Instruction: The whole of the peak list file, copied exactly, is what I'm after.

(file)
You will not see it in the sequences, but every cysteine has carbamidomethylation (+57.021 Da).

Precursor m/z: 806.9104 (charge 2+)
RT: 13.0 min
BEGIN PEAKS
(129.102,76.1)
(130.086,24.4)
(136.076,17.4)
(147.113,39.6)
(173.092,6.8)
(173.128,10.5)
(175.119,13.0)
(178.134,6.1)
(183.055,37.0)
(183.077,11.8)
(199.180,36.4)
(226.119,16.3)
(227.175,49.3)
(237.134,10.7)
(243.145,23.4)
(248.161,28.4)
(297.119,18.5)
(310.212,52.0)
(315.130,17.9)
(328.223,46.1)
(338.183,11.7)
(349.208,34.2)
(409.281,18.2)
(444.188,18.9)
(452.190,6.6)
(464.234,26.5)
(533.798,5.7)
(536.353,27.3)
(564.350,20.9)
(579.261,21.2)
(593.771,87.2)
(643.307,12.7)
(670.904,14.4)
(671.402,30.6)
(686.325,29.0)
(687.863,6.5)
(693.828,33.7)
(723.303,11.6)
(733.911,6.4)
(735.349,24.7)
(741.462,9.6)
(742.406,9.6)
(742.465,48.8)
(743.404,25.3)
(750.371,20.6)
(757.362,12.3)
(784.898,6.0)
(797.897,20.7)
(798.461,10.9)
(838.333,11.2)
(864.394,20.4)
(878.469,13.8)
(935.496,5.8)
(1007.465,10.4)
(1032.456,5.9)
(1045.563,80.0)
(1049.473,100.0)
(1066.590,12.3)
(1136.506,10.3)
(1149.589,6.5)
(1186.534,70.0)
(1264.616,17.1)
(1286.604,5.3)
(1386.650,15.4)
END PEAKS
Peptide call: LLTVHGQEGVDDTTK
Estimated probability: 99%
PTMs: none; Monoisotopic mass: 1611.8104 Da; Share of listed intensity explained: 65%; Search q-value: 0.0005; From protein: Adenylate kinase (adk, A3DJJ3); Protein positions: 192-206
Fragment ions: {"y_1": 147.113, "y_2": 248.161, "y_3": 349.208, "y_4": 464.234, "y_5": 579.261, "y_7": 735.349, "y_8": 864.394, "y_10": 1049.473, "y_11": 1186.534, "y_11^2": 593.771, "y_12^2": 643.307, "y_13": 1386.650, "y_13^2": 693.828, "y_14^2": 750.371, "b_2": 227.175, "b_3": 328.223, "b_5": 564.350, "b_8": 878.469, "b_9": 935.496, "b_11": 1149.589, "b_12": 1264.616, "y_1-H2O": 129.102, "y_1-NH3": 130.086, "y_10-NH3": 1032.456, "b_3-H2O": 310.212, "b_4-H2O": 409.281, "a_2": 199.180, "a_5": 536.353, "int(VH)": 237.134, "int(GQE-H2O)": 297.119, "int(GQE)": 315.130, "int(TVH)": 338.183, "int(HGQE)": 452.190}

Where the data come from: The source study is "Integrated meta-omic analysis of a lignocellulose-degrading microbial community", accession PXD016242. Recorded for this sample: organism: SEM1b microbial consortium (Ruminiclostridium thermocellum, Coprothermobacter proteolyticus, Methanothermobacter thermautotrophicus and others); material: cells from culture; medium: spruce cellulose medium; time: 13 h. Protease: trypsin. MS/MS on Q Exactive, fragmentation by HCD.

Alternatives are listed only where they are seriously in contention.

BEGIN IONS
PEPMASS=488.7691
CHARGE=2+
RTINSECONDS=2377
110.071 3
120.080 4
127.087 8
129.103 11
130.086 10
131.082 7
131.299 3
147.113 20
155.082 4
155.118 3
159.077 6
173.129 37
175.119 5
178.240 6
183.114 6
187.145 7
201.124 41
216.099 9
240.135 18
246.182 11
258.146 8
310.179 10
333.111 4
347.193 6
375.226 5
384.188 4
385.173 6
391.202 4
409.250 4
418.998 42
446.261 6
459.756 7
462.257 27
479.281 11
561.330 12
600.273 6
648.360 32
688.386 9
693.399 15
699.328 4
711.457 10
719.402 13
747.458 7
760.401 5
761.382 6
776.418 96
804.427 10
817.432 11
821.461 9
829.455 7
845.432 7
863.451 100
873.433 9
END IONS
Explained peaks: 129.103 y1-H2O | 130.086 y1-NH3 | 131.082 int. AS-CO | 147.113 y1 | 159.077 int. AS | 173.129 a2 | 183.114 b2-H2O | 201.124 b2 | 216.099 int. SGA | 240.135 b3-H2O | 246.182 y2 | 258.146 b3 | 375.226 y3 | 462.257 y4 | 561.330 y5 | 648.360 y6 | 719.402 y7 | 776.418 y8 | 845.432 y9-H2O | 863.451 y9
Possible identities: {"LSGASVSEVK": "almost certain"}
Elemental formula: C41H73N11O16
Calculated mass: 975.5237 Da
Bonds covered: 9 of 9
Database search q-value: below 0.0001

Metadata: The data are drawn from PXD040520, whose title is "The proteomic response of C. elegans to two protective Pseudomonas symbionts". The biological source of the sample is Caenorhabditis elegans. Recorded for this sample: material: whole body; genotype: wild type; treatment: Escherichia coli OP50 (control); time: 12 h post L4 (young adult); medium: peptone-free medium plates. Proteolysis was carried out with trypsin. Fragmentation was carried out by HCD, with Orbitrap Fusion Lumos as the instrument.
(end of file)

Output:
You will not see it in the sequences, but every cysteine has carbamidomethylation (+57.021 Da).

Precursor m/z: 806.9104 (charge 2+)
RT: 13.0 min
BEGIN PEAKS
(129.102,76.1)
(130.086,24.4)
(136.076,17.4)
(147.113,39.6)
(173.092,6.8)
(173.128,10.5)
(175.119,13.0)
(178.134,6.1)
(183.055,37.0)
(183.077,11.8)
(199.180,36.4)
(226.119,16.3)
(227.175,49.3)
(237.134,10.7)
(243.145,23.4)
(248.161,28.4)
(297.119,18.5)
(310.212,52.0)
(315.130,17.9)
(328.223,46.1)
(338.183,11.7)
(349.208,34.2)
(409.281,18.2)
(444.188,18.9)
(452.190,6.6)
(464.234,26.5)
(533.798,5.7)
(536.353,27.3)
(564.350,20.9)
(579.261,21.2)
(593.771,87.2)
(643.307,12.7)
(670.904,14.4)
(671.402,30.6)
(686.325,29.0)
(687.863,6.5)
(693.828,33.7)
(723.303,11.6)
(733.911,6.4)
(735.349,24.7)
(741.462,9.6)
(742.406,9.6)
(742.465,48.8)
(743.404,25.3)
(750.371,20.6)
(757.362,12.3)
(784.898,6.0)
(797.897,20.7)
(798.461,10.9)
(838.333,11.2)
(864.394,20.4)
(878.469,13.8)
(935.496,5.8)
(1007.465,10.4)
(1032.456,5.9)
(1045.563,80.0)
(1049.473,100.0)
(1066.590,12.3)
(1136.506,10.3)
(1149.589,6.5)
(1186.534,70.0)
(1264.616,17.1)
(1286.604,5.3)
(1386.650,15.4)
END PEAKS
Peptide call: LLTVHGQEGVDDTTK
Estimated probability: 99%
PTMs: none; Monoisotopic mass: 1611.8104 Da; Share of listed intensity explained: 65%; Search q-value: 0.0005; From protein: Adenylate kinase (adk, A3DJJ3); Protein positions: 192-206
Fragment ions: {"y_1": 147.113, "y_2": 248.161, "y_3": 349.208, "y_4": 464.234, "y_5": 579.261, "y_7": 735.349, "y_8": 864.394, "y_10": 1049.473, "y_11": 1186.534, "y_11^2": 593.771, "y_12^2": 643.307, "y_13": 1386.650, "y_13^2": 693.828, "y_14^2": 750.371, "b_2": 227.175, "b_3": 328.223, "b_5": 564.350, "b_8": 878.469, "b_9": 935.496, "b_11": 1149.589, "b_12": 1264.616, "y_1-H2O": 129.102, "y_1-NH3": 130.086, "y_10-NH3": 1032.456, "b_3-H2O": 310.212, "b_4-H2O": 409.281, "a_2": 199.180, "a_5": 536.353, "int(VH)": 237.134, "int(GQE-H2O)": 297.119, "int(GQE)": 315.130, "int(TVH)": 338.183, "int(HGQE)": 452.190}

Where the data come from: The source study is "Integrated meta-omic analysis of a lignocellulose-degrading microbial community", accession PXD016242. Recorded for this sample: organism: SEM1b microbial consortium (Ruminiclostridium thermocellum, Coprothermobacter proteolyticus, Methanothermobacter thermautotrophicus and others); material: cells from culture; medium: spruce cellulose medium; time: 13 h. Protease: trypsin. MS/MS on Q Exactive, fragmentation by HCD.

Alternatives are listed only where they are seriously in contention.

BEGIN IONS
PEPMASS=488.7691
CHARGE=2+
RTINSECONDS=2377
110.071 3
120.080 4
127.087 8
129.103 11
130.086 10
131.082 7
131.299 3
147.113 20
155.082 4
155.118 3
159.077 6
173.129 37
175.119 5
178.240 6
183.114 6
187.145 7
201.124 41
216.099 9
240.135 18
246.182 11
258.146 8
310.179 10
333.111 4
347.193 6
375.226 5
384.188 4
385.173 6
391.202 4
409.250 4
418.998 42
446.261 6
459.756 7
462.257 27
479.281 11
561.330 12
600.273 6
648.360 32
688.386 9
693.399 15
699.328 4
711.457 10
719.402 13
747.458 7
760.401 5
761.382 6
776.418 96
804.427 10
817.432 11
821.461 9
829.455 7
845.432 7
863.451 100
873.433 9
END IONS
Explained peaks: 129.103 y1-H2O | 130.086 y1-NH3 | 131.082 int. AS-CO | 147.113 y1 | 159.077 int. AS | 173.129 a2 | 183.114 b2-H2O | 201.124 b2 | 216.099 int. SGA | 240.135 b3-H2O | 246.182 y2 | 258.146 b3 | 375.226 y3 | 462.257 y4 | 561.330 y5 | 648.360 y6 | 719.402 y7 | 776.418 y8 | 845.432 y9-H2O | 863.451 y9
Possible identities: {"LSGASVSEVK": "almost certain"}
Elemental formula: C41H73N11O16
Calculated mass: 975.5237 Da
Bonds covered: 9 of 9
Database search q-value: below 0.0001

Metadata: The data are drawn from PXD040520, whose title is "The proteomic response of C. elegans to two protective Pseudomonas symbionts". The biological source of the sample is Caenorhabditis elegans. Recorded for this sample: material: whole body; genotype: wild type; treatment: Escherichia coli OP50 (control); time: 12 h post L4 (young adult); medium: peptone-free medium plates. Proteolysis was carried out with trypsin. Fragmentation was carried out by HCD, with Orbitrap Fusion Lumos as the instrument.